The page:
7 The White Lotus design moments we can’t stop thinking about

Let’s just say the spaces were better designed than Portia’s outfits
the white lotus piano arching lamp chair bar
Photo: Stefano Delia/HBO

The White Lotus’s second season finale left us with a lot to reflect on. Did Ethan and Daphne sleep together on that island? (Probably.) Will Portia and Albie bond over their shared misfortune back stateside? (Likely.) Could Tanya have handled things better? (Ehhh.) But, as we design obsessives have come to expect from Mike White’s brilliantly assembled series, we’ve also been stuck thinking about some of the more subtle decorative elements that felt particularly exciting—from a story perspective, a design perspective, and otherwise. 

The perfectly placed Arco-like light fixture

Mia (Beatrice Grannò) performs in the restaurant to mixed approval while Valentina (Sabrina Impacciatore) looks on. 

Photo: Stefano Delia/HBO

While Mia gets her much desired moment in the spotlight, so does the Arco light fixture. Designed by Italian brothers Achille and Pier Giacomo Castiglioni in the ’60s and still manufactured by Flos, the fixture’s placement proves the timeless ingenuity of the design. 

That beaded curtain

Bert Di Grasso (F. Murray Abraham) ventured to Italy in hopes of connecting with long lost family members. When he arrives at the home of his distant cousins, he gets a rude awakening.

Photo: courtesy of HBO

In a TV show that displays absurd levels of luxury, the Di Grassos’ day trip out to find their long lost family members’ homes is a welcome respite. Venturing away from the glitzy tourist areas and indeed locating some relatives, the Di Grassos are quickly rebuked by this extended family. However, Bert has enough time to part their bead curtains—a pleasantly not luxurious flourish that grounds the scene and what separates the two families.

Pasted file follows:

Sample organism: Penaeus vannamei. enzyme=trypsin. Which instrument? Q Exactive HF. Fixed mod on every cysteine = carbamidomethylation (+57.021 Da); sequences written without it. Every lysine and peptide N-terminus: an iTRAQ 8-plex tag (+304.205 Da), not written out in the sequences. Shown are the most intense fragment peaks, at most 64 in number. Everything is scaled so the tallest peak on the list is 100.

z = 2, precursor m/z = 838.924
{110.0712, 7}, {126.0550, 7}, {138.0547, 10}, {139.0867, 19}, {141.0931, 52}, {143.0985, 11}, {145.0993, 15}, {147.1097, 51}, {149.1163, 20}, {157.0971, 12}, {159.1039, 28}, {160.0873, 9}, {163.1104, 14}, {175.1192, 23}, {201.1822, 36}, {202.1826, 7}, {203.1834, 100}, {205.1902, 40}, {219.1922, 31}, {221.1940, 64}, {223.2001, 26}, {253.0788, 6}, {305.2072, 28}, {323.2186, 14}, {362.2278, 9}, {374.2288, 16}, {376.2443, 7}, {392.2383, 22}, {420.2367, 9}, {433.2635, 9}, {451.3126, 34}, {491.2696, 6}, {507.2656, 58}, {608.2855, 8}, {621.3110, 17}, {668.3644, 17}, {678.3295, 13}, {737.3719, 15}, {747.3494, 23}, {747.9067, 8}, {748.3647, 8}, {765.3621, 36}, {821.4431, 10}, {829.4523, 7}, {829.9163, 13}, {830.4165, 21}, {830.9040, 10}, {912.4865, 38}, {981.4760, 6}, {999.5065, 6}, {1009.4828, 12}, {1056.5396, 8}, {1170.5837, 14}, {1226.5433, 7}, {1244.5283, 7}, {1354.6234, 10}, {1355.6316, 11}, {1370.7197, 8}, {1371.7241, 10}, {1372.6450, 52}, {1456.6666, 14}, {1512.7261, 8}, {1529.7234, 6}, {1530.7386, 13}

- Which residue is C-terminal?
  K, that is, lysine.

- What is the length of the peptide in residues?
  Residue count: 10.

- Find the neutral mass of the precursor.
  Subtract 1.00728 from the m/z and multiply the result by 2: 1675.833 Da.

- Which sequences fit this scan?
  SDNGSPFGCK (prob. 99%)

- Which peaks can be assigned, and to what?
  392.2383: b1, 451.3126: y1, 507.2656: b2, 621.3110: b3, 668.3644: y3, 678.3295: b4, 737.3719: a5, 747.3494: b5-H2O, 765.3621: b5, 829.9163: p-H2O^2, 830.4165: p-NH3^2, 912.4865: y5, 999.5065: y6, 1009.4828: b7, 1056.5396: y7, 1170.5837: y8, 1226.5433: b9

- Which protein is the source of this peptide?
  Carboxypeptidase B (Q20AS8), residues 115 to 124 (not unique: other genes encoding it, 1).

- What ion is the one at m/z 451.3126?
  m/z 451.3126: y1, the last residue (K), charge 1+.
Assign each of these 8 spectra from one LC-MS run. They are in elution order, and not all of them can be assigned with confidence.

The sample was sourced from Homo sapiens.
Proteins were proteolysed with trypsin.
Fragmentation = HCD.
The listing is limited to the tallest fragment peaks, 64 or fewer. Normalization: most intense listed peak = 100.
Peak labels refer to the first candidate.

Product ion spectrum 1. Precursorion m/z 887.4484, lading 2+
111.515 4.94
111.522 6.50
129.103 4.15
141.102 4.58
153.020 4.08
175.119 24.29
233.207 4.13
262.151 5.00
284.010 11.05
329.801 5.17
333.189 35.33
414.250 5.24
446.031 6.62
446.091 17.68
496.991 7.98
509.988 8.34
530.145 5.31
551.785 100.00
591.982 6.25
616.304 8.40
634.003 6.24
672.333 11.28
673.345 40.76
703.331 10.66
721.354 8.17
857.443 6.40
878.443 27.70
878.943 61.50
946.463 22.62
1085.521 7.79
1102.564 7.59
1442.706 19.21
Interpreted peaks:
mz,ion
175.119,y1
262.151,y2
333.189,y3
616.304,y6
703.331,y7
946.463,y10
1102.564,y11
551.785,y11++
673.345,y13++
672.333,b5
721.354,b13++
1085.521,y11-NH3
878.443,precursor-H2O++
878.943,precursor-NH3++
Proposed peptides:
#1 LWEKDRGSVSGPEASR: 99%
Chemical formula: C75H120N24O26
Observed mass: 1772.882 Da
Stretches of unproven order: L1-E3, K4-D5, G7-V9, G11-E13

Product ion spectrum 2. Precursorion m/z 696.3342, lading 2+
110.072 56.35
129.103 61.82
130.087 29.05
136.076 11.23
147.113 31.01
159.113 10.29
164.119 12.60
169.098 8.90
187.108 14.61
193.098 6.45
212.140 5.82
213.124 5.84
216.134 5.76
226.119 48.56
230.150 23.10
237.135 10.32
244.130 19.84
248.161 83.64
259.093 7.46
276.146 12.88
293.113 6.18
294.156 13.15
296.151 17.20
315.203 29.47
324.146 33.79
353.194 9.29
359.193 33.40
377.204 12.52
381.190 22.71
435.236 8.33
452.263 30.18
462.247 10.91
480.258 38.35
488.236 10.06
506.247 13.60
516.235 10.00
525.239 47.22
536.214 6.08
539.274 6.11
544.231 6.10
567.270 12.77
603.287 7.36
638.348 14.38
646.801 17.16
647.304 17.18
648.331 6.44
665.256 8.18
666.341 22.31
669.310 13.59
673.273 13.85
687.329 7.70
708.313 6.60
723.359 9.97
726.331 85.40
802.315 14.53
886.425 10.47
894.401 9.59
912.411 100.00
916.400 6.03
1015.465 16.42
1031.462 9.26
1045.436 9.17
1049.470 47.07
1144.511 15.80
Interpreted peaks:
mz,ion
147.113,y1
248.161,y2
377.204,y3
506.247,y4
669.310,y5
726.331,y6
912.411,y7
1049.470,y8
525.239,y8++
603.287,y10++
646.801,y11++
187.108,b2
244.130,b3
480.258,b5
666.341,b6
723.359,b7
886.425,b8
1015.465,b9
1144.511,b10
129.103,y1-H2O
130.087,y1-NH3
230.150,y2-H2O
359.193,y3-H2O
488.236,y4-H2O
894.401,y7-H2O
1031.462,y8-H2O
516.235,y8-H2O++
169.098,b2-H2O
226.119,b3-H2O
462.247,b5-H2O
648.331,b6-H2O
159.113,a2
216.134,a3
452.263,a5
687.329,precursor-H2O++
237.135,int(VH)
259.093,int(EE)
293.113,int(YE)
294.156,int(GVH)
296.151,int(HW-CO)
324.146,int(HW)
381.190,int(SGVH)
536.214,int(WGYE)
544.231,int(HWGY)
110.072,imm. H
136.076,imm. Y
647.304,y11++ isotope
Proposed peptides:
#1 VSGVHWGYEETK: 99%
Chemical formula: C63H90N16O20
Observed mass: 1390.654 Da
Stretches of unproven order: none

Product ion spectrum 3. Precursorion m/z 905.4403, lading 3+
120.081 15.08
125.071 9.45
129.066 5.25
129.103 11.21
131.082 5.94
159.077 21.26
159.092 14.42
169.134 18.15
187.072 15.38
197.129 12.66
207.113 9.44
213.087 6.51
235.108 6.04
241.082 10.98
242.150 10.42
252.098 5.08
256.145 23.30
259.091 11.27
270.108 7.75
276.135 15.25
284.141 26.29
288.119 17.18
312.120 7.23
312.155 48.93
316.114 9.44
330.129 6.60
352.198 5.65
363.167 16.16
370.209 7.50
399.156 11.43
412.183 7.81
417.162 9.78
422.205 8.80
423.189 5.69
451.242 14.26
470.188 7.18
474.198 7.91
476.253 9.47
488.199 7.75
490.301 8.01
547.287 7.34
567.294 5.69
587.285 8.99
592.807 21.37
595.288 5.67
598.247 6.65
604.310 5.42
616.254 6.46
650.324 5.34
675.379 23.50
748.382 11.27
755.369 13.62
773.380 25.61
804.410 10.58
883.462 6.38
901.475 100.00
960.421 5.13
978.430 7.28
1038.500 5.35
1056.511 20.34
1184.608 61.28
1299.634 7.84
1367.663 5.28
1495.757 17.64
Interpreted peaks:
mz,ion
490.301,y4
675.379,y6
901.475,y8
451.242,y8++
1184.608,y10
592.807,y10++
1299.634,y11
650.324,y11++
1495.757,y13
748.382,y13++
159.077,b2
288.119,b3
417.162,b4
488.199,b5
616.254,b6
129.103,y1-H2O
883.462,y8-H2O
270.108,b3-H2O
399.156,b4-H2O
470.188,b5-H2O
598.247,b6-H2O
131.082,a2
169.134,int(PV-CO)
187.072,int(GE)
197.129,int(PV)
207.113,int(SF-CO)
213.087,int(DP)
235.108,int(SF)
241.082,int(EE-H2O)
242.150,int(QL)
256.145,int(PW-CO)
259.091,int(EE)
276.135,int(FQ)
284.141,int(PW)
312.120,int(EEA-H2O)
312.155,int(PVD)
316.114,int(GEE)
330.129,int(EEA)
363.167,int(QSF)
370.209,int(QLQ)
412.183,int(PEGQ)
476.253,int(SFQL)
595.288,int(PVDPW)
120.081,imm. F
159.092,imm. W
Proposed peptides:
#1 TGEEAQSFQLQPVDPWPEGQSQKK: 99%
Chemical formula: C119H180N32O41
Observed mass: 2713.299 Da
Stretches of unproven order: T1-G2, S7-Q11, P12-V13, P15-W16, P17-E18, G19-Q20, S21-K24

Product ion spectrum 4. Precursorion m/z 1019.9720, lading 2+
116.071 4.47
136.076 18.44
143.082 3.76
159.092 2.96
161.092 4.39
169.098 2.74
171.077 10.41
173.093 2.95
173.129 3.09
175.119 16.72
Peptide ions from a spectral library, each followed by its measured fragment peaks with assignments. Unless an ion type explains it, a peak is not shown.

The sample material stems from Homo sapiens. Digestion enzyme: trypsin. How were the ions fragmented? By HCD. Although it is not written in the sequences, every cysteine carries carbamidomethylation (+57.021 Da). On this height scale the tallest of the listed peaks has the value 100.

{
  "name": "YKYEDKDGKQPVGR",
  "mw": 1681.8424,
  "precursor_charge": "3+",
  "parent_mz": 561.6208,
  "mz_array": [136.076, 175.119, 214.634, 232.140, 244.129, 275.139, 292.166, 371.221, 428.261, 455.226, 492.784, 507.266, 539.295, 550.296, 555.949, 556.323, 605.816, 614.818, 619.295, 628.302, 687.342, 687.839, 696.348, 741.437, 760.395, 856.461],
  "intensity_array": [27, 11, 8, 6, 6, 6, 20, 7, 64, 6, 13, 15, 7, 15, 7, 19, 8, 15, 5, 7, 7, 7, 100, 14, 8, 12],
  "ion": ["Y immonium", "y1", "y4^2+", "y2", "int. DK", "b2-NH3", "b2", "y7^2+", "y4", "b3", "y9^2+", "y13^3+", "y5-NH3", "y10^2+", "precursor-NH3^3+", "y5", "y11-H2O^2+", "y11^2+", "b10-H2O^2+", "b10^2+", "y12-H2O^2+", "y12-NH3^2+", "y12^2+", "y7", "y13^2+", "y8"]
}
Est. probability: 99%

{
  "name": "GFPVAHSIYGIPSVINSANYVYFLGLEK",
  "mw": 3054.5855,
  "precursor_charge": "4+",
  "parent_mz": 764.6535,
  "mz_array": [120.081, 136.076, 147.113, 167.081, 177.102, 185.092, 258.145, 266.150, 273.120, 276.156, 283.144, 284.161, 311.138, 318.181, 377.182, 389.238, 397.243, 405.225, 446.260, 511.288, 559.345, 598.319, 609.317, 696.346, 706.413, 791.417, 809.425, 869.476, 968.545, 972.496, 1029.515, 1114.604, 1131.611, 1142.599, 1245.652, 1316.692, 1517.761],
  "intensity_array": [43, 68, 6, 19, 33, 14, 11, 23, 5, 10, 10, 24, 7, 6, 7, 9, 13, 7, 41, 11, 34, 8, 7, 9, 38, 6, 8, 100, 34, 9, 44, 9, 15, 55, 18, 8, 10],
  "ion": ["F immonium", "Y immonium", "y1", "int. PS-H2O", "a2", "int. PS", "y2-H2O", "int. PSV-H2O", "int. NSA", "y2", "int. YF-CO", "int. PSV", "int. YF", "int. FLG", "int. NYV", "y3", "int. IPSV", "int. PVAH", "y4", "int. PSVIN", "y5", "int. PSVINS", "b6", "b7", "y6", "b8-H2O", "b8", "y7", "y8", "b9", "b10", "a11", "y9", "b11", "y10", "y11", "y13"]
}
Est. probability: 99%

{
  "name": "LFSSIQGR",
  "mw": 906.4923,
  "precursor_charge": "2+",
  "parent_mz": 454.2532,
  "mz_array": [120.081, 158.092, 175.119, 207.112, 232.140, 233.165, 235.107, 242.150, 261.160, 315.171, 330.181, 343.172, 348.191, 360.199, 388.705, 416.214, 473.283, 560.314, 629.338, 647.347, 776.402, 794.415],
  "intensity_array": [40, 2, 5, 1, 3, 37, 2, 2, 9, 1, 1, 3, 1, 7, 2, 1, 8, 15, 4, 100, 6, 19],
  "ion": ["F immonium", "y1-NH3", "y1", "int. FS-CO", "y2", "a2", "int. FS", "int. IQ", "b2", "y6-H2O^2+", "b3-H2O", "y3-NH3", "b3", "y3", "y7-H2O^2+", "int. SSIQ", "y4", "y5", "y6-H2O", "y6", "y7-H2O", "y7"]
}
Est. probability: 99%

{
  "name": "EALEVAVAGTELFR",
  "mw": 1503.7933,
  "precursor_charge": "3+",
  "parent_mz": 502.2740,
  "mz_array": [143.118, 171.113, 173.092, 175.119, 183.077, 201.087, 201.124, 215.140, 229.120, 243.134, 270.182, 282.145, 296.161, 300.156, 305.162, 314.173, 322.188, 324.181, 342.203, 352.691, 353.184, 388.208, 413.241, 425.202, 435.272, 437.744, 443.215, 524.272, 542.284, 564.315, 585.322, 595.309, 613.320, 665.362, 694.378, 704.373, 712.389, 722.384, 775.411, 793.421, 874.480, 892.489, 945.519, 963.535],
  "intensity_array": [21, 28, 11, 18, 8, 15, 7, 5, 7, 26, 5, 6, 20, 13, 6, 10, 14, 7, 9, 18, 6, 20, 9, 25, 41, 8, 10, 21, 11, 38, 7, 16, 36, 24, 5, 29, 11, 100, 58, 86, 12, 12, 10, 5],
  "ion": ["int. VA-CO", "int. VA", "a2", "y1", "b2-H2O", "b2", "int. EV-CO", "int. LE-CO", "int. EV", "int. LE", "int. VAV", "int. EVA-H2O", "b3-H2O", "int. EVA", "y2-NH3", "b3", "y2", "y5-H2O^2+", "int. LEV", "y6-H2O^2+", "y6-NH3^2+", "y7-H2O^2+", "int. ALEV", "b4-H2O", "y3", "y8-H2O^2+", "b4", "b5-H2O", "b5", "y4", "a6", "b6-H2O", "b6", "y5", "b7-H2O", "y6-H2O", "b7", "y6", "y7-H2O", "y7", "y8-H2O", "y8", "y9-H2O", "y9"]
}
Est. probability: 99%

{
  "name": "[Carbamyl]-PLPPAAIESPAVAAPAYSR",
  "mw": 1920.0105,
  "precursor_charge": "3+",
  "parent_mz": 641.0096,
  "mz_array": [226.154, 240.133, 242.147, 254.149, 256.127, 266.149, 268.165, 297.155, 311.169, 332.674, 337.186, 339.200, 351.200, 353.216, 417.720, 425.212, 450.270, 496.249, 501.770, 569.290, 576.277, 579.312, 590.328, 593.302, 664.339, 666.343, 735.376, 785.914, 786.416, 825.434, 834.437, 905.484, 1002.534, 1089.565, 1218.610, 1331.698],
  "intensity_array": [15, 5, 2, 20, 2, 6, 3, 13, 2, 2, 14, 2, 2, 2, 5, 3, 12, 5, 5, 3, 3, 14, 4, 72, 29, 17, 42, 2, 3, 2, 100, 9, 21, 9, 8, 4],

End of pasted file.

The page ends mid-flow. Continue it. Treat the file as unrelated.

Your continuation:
Those blue-and-white umbrellas

Portia (Haley Lu Richardson) didn’t spend much time thinking through her outfits or Jack’s (Leo Woodall) true motives.

Photo: Fabio Lovino/HBO

Lately we’ve been siding with flat sun shades as the umbrella du jour, but the ever-present blue-and-white umbrellas in The White Lotus season 2 drove the point home for the vintage-leaning and two-tone umbrella style.  

That very extra serve-ware

Teapots, bread baskets, and shell-shaped sugar bowls, oh my!

Photo: courtesy of HBO

If nothing else, you have to admit Quentin (Tom Hollander) knows how to show a guest a good time. Maybe it’s just the holiday hosting prepping mood we’re in, but if there’s one thing for sure, it’s that we’d snatch that shell-shaped sugar bowl off the dining table if we were ever invited to one of Quentin’s fêtes.

That foreboding clawfoot tub

Niccolò (Stefano Gianino), Quentin, and Tanya (Jennifer Coolidge) on the penultimate episode of the season. 

Photo: courtesy of HBO

Okay, maybe this is a minor detail, but would you trust anyone with a concrete tub with literal clawed feet? I didn’t think so! Clearly Tanya isn’t known for making sense, so we have no choice but to shake our heads at her sticking around people with decor this absurdly vile. 

Gallery walls and wallpaper

Quentin stands in his family’s villa.

Photo: courtesy of HBO

We’ve already covered how extra Quentin’s serve-ware is, but another appreciated detail is his villa’s commitment to gallery walls atop dense wallpaper. Sure, it’s not that irregular within the realm of old world Italian villas, but we appreciate resting our eyes on ’em just the same. Per our tour of the villa that predates The White Lotus, this particular wallpaper is a Gainsborough silk damask.

Daphne’s cozy curved couch 

If you’re going to be lowkey kidnapped by your husband’s college roommate’s wife, Noto seems like a good place to be. 

Daphne (Megann Fahy) proves herself to be the queen of comfort at all costs throughout the season—even if it’s through some degree of delusion or bargaining, depending on who you ask—so it’s only natural she’d find the cosiest couch to rest on.